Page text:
4. Know your market
It is very important to know the type of market that a farmer is catering for. Some agricultural products may not be sellable in a certain type of market. This consideration is very helpful in making the venture sustainable.
Find out what agricultural products the market needs, what is the market’s buying capacity, and how often does the market buy such produce. It is also important to figure out how the farmer will sell products to the market. Keep a backup marketing plan, too.
5. Prepare the soil and make good compost
All good organic farm produce start with good soil. The soil’s condition directly complements the plants growing in it. Inorganic soil treatments potentially harm the environment, the plants that grow in the soil, as well as the consumers who eventually eat the food.
Good soil means soil with nutrients necessary for the growth of plants. Good soil is a mixture of compost, leaf and grass clippings, and manure, among other vital compositions.
Farmers generally benefit when they make their own compost onsite. It is easy to make and saves a lot of money. Compost helps conserve water, cut down on weeds, and keep wastes out. This step iscrucial when one starts farming.
There are certain techniques that need to be considered depending on the plant and farm condition. Also, one organic farming technique may not necessarily work for all plants in the farm.
6. Take care of what you plant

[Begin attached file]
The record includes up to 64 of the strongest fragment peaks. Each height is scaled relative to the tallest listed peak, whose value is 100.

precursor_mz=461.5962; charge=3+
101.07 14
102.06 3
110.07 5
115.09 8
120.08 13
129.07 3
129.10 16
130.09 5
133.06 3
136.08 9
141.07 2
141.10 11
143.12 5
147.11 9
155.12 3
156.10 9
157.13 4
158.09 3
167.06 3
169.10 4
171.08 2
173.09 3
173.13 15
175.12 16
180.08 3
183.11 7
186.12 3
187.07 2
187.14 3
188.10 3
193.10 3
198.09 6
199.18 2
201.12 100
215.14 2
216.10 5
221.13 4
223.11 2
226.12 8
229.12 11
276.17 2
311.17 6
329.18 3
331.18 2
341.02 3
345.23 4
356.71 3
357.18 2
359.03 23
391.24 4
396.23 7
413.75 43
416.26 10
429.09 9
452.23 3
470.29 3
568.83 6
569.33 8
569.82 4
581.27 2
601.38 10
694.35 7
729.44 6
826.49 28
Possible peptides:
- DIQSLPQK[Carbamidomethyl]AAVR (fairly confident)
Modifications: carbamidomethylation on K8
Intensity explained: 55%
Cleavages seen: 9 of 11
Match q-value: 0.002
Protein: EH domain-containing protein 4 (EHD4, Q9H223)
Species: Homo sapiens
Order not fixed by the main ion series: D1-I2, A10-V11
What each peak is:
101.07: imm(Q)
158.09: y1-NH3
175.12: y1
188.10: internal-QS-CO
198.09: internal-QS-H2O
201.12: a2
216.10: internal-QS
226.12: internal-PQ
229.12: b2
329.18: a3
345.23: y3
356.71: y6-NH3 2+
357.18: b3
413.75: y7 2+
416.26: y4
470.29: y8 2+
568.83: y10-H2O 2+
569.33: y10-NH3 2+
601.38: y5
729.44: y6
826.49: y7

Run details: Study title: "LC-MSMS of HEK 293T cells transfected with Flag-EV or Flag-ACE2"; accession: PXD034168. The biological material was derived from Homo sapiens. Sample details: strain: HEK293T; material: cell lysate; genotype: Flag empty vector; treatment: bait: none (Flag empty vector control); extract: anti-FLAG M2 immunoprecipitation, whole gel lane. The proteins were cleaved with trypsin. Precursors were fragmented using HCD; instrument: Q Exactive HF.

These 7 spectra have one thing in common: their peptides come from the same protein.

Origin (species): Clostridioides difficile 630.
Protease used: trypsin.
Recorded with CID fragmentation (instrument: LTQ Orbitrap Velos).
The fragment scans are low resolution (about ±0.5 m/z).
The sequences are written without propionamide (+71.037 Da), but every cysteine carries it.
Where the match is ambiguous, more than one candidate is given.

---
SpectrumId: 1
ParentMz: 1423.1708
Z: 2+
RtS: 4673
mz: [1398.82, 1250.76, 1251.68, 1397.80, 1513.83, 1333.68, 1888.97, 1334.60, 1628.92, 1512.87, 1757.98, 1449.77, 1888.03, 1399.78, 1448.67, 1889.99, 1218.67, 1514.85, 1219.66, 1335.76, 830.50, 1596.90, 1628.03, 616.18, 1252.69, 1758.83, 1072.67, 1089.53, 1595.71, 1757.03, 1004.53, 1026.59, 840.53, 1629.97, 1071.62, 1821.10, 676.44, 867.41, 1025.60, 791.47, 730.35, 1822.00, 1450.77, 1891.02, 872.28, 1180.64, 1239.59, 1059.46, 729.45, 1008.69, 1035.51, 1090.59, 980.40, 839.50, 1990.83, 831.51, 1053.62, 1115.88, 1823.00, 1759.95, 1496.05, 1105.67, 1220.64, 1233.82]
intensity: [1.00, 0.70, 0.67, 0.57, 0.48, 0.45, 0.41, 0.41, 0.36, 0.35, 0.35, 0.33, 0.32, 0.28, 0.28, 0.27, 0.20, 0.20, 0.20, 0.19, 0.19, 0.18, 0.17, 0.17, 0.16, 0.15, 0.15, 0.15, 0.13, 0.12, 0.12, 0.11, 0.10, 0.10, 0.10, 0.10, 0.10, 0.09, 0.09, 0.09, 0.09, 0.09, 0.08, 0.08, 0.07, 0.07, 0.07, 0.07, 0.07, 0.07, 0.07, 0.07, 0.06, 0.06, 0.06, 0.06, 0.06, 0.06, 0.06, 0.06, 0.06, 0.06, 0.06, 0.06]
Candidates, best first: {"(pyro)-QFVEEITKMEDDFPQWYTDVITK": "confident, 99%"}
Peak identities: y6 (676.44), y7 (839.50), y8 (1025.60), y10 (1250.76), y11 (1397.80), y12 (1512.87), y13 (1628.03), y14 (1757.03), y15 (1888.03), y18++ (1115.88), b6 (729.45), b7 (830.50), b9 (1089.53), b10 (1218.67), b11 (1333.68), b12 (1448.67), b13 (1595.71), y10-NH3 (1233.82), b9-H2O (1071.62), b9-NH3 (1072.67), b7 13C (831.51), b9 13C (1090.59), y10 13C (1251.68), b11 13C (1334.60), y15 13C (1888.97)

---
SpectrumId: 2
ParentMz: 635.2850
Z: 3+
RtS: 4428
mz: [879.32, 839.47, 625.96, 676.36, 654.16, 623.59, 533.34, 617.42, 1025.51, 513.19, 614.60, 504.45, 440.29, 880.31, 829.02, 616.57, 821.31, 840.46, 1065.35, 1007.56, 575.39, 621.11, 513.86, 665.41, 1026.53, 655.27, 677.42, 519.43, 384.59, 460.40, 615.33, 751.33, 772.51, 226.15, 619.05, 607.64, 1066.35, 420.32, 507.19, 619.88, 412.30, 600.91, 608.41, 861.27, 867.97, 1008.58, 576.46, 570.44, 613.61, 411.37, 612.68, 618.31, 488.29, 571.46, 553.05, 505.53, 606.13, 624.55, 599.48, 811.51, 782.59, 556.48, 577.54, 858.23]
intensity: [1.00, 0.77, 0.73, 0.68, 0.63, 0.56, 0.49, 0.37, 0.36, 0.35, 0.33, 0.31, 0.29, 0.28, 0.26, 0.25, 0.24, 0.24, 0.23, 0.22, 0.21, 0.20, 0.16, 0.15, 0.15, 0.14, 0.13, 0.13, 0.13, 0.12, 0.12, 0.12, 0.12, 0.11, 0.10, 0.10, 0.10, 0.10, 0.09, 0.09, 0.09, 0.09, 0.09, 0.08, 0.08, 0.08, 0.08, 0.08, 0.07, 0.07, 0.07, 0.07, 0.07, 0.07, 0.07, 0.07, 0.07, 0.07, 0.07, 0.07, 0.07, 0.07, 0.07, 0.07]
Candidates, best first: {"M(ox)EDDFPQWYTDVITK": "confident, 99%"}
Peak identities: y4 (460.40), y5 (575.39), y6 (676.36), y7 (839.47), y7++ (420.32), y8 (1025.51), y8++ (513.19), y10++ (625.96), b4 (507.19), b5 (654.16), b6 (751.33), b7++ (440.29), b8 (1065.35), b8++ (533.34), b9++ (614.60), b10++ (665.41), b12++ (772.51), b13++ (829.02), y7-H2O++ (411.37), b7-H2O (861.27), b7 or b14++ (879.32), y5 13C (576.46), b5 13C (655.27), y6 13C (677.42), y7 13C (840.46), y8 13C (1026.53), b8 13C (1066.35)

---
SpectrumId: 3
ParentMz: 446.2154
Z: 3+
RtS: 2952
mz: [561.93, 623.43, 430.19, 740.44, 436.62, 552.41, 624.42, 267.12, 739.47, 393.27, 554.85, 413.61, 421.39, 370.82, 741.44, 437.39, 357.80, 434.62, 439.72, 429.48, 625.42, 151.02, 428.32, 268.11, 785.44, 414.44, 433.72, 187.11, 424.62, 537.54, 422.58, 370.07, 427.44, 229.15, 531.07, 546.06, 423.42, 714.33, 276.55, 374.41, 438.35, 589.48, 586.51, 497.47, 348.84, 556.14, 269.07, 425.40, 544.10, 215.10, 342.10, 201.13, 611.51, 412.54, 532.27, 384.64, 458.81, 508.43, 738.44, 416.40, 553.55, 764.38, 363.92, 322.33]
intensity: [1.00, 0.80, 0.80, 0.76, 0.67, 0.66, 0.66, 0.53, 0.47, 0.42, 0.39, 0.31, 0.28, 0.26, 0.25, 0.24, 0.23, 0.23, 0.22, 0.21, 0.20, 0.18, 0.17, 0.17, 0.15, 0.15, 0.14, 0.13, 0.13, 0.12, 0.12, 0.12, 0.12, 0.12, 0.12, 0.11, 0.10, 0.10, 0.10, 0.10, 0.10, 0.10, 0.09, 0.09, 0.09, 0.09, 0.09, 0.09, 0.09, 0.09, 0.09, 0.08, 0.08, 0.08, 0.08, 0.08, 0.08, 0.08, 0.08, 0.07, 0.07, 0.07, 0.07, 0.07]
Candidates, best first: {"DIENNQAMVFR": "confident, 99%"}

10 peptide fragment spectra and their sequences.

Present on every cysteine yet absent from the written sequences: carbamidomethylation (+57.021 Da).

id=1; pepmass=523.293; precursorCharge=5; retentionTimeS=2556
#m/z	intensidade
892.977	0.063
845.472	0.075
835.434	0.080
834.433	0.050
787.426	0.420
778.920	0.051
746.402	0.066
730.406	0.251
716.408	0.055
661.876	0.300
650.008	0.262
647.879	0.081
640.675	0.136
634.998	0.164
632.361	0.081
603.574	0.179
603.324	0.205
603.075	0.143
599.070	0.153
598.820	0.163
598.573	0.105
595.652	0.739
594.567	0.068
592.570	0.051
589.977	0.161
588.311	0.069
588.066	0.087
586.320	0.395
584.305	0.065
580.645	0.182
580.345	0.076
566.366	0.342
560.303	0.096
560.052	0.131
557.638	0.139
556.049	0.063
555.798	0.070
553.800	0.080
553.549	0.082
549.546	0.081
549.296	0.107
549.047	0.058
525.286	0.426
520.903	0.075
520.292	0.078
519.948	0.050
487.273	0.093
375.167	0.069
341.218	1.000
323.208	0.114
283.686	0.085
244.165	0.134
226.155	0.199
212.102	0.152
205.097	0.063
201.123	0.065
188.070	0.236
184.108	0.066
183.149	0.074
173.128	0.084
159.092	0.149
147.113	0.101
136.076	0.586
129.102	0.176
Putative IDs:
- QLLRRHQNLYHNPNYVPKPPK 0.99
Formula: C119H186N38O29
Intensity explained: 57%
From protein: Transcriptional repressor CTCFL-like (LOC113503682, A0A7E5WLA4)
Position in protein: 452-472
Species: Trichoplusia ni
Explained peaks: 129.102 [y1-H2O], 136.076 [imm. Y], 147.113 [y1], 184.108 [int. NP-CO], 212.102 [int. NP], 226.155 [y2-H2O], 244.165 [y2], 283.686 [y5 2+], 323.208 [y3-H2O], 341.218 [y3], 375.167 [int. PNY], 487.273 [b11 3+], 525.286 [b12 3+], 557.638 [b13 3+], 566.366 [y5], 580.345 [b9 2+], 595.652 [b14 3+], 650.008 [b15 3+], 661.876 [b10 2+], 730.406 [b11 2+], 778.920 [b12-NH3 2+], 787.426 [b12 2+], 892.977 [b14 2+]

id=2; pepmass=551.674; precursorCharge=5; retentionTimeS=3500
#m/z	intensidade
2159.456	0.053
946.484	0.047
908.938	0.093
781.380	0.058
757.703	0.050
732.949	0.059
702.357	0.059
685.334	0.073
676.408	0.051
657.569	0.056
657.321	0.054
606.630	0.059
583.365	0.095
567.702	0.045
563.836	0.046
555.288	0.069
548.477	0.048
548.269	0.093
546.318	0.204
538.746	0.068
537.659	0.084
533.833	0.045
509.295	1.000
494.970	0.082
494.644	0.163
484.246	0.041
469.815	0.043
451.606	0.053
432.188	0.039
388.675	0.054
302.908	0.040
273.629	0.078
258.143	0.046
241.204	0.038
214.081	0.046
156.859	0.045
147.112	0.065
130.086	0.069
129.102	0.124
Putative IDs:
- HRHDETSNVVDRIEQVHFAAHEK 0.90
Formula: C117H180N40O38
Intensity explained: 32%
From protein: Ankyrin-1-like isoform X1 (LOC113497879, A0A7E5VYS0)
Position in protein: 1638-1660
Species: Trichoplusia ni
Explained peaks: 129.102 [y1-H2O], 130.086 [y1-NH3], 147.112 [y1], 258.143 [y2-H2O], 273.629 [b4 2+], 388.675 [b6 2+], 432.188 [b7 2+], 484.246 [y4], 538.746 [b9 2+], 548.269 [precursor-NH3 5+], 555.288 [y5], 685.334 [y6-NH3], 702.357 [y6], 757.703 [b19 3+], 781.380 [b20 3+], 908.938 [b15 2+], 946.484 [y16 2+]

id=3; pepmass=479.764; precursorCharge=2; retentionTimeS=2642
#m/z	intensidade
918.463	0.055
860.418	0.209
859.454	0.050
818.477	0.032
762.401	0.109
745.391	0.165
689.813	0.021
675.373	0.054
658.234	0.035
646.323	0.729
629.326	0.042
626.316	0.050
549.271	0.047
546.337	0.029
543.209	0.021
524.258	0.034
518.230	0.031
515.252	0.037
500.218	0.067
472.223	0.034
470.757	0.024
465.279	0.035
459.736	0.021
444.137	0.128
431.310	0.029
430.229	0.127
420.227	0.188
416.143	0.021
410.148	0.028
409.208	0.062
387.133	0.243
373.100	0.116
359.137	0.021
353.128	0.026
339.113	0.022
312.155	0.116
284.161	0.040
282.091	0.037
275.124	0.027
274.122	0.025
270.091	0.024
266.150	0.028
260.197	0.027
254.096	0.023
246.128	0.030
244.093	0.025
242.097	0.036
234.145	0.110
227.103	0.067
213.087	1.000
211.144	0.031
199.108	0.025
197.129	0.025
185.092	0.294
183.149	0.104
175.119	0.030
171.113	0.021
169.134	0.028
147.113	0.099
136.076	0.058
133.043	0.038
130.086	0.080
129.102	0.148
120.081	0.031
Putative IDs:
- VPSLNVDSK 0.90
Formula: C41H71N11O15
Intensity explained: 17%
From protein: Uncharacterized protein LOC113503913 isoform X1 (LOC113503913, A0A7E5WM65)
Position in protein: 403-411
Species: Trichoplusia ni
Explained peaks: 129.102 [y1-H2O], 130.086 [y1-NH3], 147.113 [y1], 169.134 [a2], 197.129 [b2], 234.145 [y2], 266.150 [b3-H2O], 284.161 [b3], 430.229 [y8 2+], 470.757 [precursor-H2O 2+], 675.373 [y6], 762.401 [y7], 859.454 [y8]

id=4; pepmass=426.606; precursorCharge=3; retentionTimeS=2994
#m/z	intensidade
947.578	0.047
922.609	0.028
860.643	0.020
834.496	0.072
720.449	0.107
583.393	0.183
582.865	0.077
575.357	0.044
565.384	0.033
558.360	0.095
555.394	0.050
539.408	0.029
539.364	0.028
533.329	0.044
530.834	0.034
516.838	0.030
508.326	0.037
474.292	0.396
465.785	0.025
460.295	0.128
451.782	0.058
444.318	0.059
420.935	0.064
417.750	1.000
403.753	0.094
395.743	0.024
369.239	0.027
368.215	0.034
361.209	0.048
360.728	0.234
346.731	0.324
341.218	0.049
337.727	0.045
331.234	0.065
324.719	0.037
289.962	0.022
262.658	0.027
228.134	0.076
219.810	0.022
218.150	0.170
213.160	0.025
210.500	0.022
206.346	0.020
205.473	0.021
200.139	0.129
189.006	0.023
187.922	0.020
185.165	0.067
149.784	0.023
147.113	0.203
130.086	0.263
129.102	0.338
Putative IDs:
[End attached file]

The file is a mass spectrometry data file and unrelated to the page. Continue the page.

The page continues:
The process of growing a crop is a lengthy one. Organic farming takes time and it required more attention compared to conventional farming. There are certain techniques that need to be considered depending on the plant and farm condition. Also, one organic farming technique may not necessarily work for all plants in the farm.
Water is a must for plant’s growth and health. Regular watering is necessary for the plants to grow. Generally, plants are watered 2-3 times a day depending on their type as well as the location where they are being grown. Watering the plant in the morning is very helpful as mornings are cool. Due to this, the water does not evaporate fast.
Weeding is another important maintenance task. Weeds grow in good soil and these unwanted plants get nutrients that are supposed to be for crops.
7. Seek a mentor and network with people
This might look like it is not directly related to the things we are discussing, but seasoned organic farmers believe that this is crucial. There are many instances when farmers get lost in their pursuit of organic farming, and they do not know what to do next. Books and online tutorials may help in unexpected situations, but nothing beats expert advice from a living breathing organic farmer.
It is also very important to network with people who can help in selling farm products. These people also connects organic farmers to the right markets.
The dedication involved in an organic farm is a demanding one, but in time, the fruits (and vegetables) of a farmer’s labor will be ready for the picking.
8. Patience plays a key role
Some people who plan to start an organic farm wish they get organic fruits and vegetables overnight. Sorry to break the bubble, but this is not even close to what happens in reality. Growing organic crops is a slow and tedious process. A lot of times, organic farming does not go as planned. An organic farmer must be physically and mentally ready of unexpected scenarios that will arise. The farmer’s set goals must be reasonable.
Working in the farm is an everyday affair, and organic farming slow step-by-step process. The farmer needs to be persistent and patient.
While the results of an organic farm might seem attractive, the process of setting up and maintaining the farm is a tough one. It takes hard work, patience, persistence, and huge loads of optimism. The dedication involved in an organic farm is a demanding one, but in time, the fruits (and vegetables) of a farmer’s labor will be ready for the picking.